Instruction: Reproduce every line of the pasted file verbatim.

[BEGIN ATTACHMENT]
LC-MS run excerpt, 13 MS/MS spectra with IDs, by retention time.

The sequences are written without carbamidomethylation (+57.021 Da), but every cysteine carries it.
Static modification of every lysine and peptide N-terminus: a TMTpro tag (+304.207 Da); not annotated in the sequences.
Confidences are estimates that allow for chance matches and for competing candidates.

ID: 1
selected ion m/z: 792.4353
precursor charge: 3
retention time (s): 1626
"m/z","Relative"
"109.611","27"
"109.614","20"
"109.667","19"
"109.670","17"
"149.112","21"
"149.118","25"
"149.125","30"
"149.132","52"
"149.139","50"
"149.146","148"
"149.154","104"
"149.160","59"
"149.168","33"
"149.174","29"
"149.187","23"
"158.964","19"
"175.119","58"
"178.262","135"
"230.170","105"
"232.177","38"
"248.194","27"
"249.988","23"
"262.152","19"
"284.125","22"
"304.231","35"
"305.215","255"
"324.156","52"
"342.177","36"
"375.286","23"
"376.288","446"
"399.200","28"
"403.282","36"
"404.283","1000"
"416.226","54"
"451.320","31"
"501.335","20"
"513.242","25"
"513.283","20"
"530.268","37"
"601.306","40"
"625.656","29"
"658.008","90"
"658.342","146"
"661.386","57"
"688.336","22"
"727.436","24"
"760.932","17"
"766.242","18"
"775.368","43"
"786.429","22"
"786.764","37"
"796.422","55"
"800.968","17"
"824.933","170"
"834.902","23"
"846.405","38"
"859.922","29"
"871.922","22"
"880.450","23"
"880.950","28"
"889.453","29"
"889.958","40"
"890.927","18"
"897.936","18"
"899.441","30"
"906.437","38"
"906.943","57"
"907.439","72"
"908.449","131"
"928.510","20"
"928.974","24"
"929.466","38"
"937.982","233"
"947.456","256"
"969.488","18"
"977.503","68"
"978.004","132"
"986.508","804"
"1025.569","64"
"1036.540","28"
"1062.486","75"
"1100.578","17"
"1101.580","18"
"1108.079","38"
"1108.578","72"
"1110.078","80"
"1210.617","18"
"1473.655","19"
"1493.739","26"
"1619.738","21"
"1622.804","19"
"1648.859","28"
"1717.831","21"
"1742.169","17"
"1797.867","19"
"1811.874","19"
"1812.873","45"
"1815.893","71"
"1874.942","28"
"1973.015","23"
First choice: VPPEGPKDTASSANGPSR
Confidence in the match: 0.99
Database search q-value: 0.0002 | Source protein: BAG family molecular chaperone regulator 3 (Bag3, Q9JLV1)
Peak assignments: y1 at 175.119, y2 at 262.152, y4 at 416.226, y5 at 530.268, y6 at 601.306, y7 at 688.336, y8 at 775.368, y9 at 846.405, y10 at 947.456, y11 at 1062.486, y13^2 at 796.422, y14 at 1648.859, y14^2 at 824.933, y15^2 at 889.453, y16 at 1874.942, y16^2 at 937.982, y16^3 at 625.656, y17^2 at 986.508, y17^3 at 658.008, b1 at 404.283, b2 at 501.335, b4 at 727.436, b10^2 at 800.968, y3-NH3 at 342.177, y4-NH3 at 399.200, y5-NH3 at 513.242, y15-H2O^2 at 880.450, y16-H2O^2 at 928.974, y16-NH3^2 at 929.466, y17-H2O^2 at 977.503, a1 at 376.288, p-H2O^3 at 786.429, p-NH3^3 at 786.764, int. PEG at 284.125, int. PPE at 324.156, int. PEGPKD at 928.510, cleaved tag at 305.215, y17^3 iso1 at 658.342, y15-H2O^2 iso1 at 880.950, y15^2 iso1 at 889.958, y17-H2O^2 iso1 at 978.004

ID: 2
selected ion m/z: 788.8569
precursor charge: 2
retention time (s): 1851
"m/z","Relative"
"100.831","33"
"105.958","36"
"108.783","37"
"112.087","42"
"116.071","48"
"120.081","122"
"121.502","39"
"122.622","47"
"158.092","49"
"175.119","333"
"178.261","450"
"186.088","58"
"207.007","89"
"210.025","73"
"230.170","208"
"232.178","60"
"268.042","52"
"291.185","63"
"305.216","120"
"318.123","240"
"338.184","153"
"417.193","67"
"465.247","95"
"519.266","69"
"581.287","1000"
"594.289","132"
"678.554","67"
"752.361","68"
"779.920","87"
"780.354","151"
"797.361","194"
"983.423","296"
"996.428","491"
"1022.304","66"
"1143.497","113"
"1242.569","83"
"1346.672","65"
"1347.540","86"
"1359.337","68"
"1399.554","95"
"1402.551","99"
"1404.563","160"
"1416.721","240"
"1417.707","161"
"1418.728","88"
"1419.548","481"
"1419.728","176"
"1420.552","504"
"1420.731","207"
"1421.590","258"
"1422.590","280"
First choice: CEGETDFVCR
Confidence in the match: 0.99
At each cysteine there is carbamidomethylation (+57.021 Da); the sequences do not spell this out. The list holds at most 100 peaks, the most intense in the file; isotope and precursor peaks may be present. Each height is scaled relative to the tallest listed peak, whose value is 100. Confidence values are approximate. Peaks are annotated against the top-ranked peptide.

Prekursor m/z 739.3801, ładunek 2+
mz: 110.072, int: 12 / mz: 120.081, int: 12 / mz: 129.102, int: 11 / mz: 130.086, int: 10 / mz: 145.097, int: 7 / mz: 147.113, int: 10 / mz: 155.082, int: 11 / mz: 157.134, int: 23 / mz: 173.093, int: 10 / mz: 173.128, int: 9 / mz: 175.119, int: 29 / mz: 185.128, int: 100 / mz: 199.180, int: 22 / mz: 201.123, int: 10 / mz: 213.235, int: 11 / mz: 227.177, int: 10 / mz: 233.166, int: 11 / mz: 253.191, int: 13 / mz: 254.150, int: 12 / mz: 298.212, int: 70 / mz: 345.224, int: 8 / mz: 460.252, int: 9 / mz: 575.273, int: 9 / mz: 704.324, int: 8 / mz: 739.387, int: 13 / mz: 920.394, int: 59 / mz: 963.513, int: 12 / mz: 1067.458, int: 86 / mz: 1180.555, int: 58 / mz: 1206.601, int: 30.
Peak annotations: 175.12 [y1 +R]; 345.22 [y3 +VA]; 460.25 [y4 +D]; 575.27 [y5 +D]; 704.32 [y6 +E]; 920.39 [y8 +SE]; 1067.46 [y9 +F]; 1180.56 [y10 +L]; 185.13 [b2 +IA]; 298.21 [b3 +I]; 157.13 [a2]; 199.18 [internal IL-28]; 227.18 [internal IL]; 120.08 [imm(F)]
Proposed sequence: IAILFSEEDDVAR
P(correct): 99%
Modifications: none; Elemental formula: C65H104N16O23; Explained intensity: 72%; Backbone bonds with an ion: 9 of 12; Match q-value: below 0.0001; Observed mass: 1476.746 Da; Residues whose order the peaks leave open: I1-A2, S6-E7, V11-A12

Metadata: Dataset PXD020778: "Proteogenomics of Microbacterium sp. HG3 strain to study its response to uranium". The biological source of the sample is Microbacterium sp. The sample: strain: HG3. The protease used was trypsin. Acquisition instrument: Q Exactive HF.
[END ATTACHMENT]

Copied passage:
LC-MS run excerpt, 13 MS/MS spectra with IDs, by retention time.

The sequences are written without carbamidomethylation (+57.021 Da), but every cysteine carries it.
Static modification of every lysine and peptide N-terminus: a TMTpro tag (+304.207 Da); not annotated in the sequences.
Confidences are estimates that allow for chance matches and for competing candidates.

ID: 1
selected ion m/z: 792.4353
precursor charge: 3
retention time (s): 1626
"m/z","Relative"
"109.611","27"
"109.614","20"
"109.667","19"
"109.670","17"
"149.112","21"
"149.118","25"
"149.125","30"
"149.132","52"
"149.139","50"
"149.146","148"
"149.154","104"
"149.160","59"
"149.168","33"
"149.174","29"
"149.187","23"
"158.964","19"
"175.119","58"
"178.262","135"
"230.170","105"
"232.177","38"
"248.194","27"
"249.988","23"
"262.152","19"
"284.125","22"
"304.231","35"
"305.215","255"
"324.156","52"
"342.177","36"
"375.286","23"
"376.288","446"
"399.200","28"
"403.282","36"
"404.283","1000"
"416.226","54"
"451.320","31"
"501.335","20"
"513.242","25"
"513.283","20"
"530.268","37"
"601.306","40"
"625.656","29"
"658.008","90"
"658.342","146"
"661.386","57"
"688.336","22"
"727.436","24"
"760.932","17"
"766.242","18"
"775.368","43"
"786.429","22"
"786.764","37"
"796.422","55"
"800.968","17"
"824.933","170"
"834.902","23"
"846.405","38"
"859.922","29"
"871.922","22"
"880.450","23"
"880.950","28"
"889.453","29"
"889.958","40"
"890.927","18"
"897.936","18"
"899.441","30"
"906.437","38"
"906.943","57"
"907.439","72"
"908.449","131"
"928.510","20"
"928.974","24"
"929.466","38"
"937.982","233"
"947.456","256"
"969.488","18"
"977.503","68"
"978.004","132"
"986.508","804"
"1025.569","64"
"1036.540","28"
"1062.486","75"
"1100.578","17"
"1101.580","18"
"1108.079","38"
"1108.578","72"
"1110.078","80"
"1210.617","18"
"1473.655","19"
"1493.739","26"
"1619.738","21"
"1622.804","19"
"1648.859","28"
"1717.831","21"
"1742.169","17"
"1797.867","19"
"1811.874","19"
"1812.873","45"
"1815.893","71"
"1874.942","28"
"1973.015","23"
First choice: VPPEGPKDTASSANGPSR
Confidence in the match: 0.99
Database search q-value: 0.0002 | Source protein: BAG family molecular chaperone regulator 3 (Bag3, Q9JLV1)
Peak assignments: y1 at 175.119, y2 at 262.152, y4 at 416.226, y5 at 530.268, y6 at 601.306, y7 at 688.336, y8 at 775.368, y9 at 846.405, y10 at 947.456, y11 at 1062.486, y13^2 at 796.422, y14 at 1648.859, y14^2 at 824.933, y15^2 at 889.453, y16 at 1874.942, y16^2 at 937.982, y16^3 at 625.656, y17^2 at 986.508, y17^3 at 658.008, b1 at 404.283, b2 at 501.335, b4 at 727.436, b10^2 at 800.968, y3-NH3 at 342.177, y4-NH3 at 399.200, y5-NH3 at 513.242, y15-H2O^2 at 880.450, y16-H2O^2 at 928.974, y16-NH3^2 at 929.466, y17-H2O^2 at 977.503, a1 at 376.288, p-H2O^3 at 786.429, p-NH3^3 at 786.764, int. PEG at 284.125, int. PPE at 324.156, int. PEGPKD at 928.510, cleaved tag at 305.215, y17^3 iso1 at 658.342, y15-H2O^2 iso1 at 880.950, y15^2 iso1 at 889.958, y17-H2O^2 iso1 at 978.004

ID: 2
selected ion m/z: 788.8569
precursor charge: 2
retention time (s): 1851
"m/z","Relative"
"100.831","33"
"105.958","36"
"108.783","37"
"112.087","42"
"116.071","48"
"120.081","122"
"121.502","39"
"122.622","47"
"158.092","49"
"175.119","333"
"178.261","450"
"186.088","58"
"207.007","89"
"210.025","73"
"230.170","208"
"232.178","60"
"268.042","52"
"291.185","63"
"305.216","120"
"318.123","240"
"338.184","153"
"417.193","67"
"465.247","95"
"519.266","69"
"581.287","1000"
"594.289","132"
"678.554","67"
"752.361","68"
"779.920","87"
"780.354","151"
"797.361","194"
"983.423","296"
"996.428","491"
"1022.304","66"
"1143.497","113"
"1242.569","83"
"1346.672","65"
"1347.540","86"
"1359.337","68"
"1399.554","95"
"1402.551","99"
"1404.563","160"
"1416.721","240"
"1417.707","161"
"1418.728","88"
"1419.548","481"
"1419.728","176"
"1420.552","504"
"1420.731","207"
"1421.590","258"
"1422.590","280"
First choice: CEGETDFVCR
Confidence in the match: 0.99
At each cysteine there is carbamidomethylation (+57.021 Da); the sequences do not spell this out. The list holds at most 100 peaks, the most intense in the file; isotope and precursor peaks may be present. Each height is scaled relative to the tallest listed peak, whose value is 100. Confidence values are approximate. Peaks are annotated against the top-ranked peptide.

Prekursor m/z 739.3801, ładunek 2+
mz: 110.072, int: 12 / mz: 120.081, int: 12 / mz: 129.102, int: 11 / mz: 130.086, int: 10 / mz: 145.097, int: 7 / mz: 147.113, int: 10 / mz: 155.082, int: 11 / mz: 157.134, int: 23 / mz: 173.093, int: 10 / mz: 173.128, int: 9 / mz: 175.119, int: 29 / mz: 185.128, int: 100 / mz: 199.180, int: 22 / mz: 201.123, int: 10 / mz: 213.235, int: 11 / mz: 227.177, int: 10 / mz: 233.166, int: 11 / mz: 253.191, int: 13 / mz: 254.150, int: 12 / mz: 298.212, int: 70 / mz: 345.224, int: 8 / mz: 460.252, int: 9 / mz: 575.273, int: 9 / mz: 704.324, int: 8 / mz: 739.387, int: 13 / mz: 920.394, int: 59 / mz: 963.513, int: 12 / mz: 1067.458, int: 86 / mz: 1180.555, int: 58 / mz: 1206.601, int: 30.
Peak annotations: 175.12 [y1 +R]; 345.22 [y3 +VA]; 460.25 [y4 +D]; 575.27 [y5 +D]; 704.32 [y6 +E]; 920.39 [y8 +SE]; 1067.46 [y9 +F]; 1180.56 [y10 +L]; 185.13 [b2 +IA]; 298.21 [b3 +I]; 157.13 [a2]; 199.18 [internal IL-28]; 227.18 [internal IL]; 120.08 [imm(F)]
Proposed sequence: IAILFSEEDDVAR
P(correct): 99%
Modifications: none; Elemental formula: C65H104N16O23; Explained intensity: 72%; Backbone bonds with an ion: 9 of 12; Match q-value: below 0.0001; Observed mass: 1476.746 Da; Residues whose order the peaks leave open: I1-A2, S6-E7, V11-A12

Metadata: Dataset PXD020778: "Proteogenomics of Microbacterium sp. HG3 strain to study its response to uranium". The biological source of the sample is Microbacterium sp. The sample: strain: HG3. The protease used was trypsin. Acquisition instrument: Q Exactive HF.